The Orchard Keeper, Cormac McCarthy transforms the rural south into the eternal realm of myth in his haunting first novel, set in an eastern Tennessee hamlet called Red Branch, whose name recalls The Red Branch Tales of Celtic mythology. Yet McCarthy’s rustic characters evoke little of the heroism of the Irish heroes and demigods; they do, however, preserve much of their tragedy—and their incidental buffoonery.
The Orchard Keeper tells the story of the aged Uncle Ather Ownby, a ferociously independent woodsman who lives at peace with the natural world in a small cabin adjacent to a ruined apple orchard. There, he has been for years quietly tending the corpse of an unknown stranger that mysteriously turned up in his rain-filled spray pit. Ather also attempts to teach his knowledge about the mountains and forests to young John Wesley Rattner, a mountain boy whose father, the petty criminal and con man Kenneth Ratner, has been murdered by Marion Sylder, a local bootlegger. John Wesley, who believes his father was a hero, is unaware that his uncle Ownby has been guarding the corpse, and Ather himself has no idea whose body he has been honoring. The story’s ironies grow more complex when Sylder defends the boy against his own nemesis, the bullying sheriff’s deputy Legwater, and John Wesley comes to regard the dashing Sylder as his hero; the bootlegger, in turn, has no idea that the man he had murdered and dumped in the spray pit was John Wesley’s father.
The three figures play out their destinies linked only by their tenuous relationships to the rotting body in the pit, as McCarthy explores subtle questions of love, loyalty, and coming of age in a gorgeous rural world whose doom is all too clearly projected by the events of the story. As the law closes in on Marion Sylder, and the world of civilization closes in upon Uncle Ather, John Wesley struggles to understand the forces conspiring to cast him from paradise as the characters are challenged to maintain the dreamlike equilibrium of their lives.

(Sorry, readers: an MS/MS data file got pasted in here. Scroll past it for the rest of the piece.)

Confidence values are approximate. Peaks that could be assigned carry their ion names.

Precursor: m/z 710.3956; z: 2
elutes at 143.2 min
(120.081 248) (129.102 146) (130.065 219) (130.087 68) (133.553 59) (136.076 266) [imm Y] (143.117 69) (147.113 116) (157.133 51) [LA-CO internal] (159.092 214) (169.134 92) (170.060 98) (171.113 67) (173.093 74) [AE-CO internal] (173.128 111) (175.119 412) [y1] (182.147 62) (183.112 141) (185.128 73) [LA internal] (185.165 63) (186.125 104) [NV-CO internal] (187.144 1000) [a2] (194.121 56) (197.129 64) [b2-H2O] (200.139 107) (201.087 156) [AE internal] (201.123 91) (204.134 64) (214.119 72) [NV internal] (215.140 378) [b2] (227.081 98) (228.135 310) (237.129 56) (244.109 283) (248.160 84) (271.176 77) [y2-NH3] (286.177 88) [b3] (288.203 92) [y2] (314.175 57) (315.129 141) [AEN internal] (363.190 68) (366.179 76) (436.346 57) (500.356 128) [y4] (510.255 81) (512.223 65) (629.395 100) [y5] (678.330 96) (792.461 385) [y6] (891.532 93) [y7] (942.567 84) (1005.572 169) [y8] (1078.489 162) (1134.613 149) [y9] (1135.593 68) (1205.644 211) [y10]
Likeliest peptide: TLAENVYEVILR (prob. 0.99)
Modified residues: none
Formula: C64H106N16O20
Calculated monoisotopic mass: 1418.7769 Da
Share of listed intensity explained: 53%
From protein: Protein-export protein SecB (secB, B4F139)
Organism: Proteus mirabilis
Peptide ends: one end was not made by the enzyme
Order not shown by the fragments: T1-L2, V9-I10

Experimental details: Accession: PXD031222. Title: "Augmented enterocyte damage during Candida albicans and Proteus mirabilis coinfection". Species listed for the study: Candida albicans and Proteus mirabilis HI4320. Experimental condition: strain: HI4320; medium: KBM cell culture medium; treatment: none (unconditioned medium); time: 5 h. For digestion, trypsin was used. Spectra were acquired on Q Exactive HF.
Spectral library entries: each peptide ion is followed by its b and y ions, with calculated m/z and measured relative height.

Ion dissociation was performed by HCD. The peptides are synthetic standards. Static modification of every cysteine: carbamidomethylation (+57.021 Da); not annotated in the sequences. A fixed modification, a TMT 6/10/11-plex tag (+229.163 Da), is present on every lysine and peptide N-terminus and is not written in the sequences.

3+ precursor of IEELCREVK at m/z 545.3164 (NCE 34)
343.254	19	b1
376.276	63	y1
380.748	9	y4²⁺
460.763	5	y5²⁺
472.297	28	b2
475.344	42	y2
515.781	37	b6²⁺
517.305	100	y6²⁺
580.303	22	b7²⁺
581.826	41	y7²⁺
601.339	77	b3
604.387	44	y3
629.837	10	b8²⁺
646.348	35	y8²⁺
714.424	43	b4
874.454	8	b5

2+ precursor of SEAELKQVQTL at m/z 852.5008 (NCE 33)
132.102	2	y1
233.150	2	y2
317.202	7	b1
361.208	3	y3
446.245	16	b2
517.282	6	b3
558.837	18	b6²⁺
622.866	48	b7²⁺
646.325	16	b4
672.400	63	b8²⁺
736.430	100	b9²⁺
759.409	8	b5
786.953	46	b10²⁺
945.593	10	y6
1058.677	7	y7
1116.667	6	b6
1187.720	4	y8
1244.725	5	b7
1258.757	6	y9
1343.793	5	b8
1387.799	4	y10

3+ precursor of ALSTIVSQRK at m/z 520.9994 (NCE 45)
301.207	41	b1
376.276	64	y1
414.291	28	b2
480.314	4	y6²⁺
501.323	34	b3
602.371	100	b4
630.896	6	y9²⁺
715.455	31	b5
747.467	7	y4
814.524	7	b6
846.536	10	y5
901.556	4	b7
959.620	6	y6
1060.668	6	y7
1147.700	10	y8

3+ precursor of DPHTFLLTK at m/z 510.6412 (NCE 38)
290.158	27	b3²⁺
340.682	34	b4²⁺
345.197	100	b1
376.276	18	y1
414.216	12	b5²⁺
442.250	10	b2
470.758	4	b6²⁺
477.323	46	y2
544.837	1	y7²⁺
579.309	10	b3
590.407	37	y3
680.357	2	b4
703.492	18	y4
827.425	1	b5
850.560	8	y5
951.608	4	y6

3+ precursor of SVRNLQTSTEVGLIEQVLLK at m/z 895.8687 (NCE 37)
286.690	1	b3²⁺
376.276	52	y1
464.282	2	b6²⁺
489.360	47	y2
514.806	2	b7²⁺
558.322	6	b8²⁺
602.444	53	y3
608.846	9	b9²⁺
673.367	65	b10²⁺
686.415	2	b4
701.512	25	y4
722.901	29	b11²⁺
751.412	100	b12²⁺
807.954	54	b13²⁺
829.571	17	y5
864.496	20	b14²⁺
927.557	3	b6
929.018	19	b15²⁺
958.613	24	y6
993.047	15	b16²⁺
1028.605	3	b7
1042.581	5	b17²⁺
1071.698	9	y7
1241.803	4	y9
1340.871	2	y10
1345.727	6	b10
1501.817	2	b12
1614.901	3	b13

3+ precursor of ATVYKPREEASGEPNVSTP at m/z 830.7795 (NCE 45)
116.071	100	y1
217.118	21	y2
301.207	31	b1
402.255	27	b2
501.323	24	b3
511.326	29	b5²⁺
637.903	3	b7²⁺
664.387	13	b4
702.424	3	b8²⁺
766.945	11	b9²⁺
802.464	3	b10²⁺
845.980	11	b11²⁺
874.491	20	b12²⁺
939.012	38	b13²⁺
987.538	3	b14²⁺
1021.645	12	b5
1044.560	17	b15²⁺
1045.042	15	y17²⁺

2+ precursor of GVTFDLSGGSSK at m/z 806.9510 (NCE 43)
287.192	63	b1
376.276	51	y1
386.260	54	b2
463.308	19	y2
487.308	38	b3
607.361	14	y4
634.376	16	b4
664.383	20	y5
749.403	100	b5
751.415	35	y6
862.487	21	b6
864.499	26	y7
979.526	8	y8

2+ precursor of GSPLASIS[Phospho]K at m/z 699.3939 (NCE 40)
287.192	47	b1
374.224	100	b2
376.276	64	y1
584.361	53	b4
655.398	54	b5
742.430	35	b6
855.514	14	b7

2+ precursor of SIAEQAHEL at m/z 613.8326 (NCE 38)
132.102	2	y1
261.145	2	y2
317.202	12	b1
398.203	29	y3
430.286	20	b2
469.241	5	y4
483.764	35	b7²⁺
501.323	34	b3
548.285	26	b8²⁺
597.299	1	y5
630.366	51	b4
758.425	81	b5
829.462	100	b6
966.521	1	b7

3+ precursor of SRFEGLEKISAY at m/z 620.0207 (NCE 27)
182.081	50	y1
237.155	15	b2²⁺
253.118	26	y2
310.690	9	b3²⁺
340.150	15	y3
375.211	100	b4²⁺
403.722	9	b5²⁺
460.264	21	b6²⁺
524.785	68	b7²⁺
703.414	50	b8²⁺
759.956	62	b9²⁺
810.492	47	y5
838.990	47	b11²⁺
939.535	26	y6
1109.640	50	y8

McCarthy’s evocation of nature in the mountain forests has won nearly universal praise; among the shifting fortunes of the novel’s characters, the presence of nature remains a breathtaking constant; nature becomes, in effect, a character. But McCarthy is granting us no pleasant bucolic parables; the characters coexist with a nature often as capricious and hostile as the behavior of its human inhabitants, symbolized by legends of the “painters” that used to stalk the mountains in days before anyone except Ather can recall.
The Orchard Keeper is especially distinguished by the author’s trademark ear for local dialects, so acute that it is almost possible to hear the country drawls and twangs with which his protagonists speak. His refusal to vouchsafe his readers any privileged entry to the character’s thoughts beyond evaluating their actions and words yields a concrete realism that plays beautifully against the timeless poetry of their mythic environs and the timeless poignancy of their fates.
The preceding précis is Copyright © 1996 by Rick Wallach.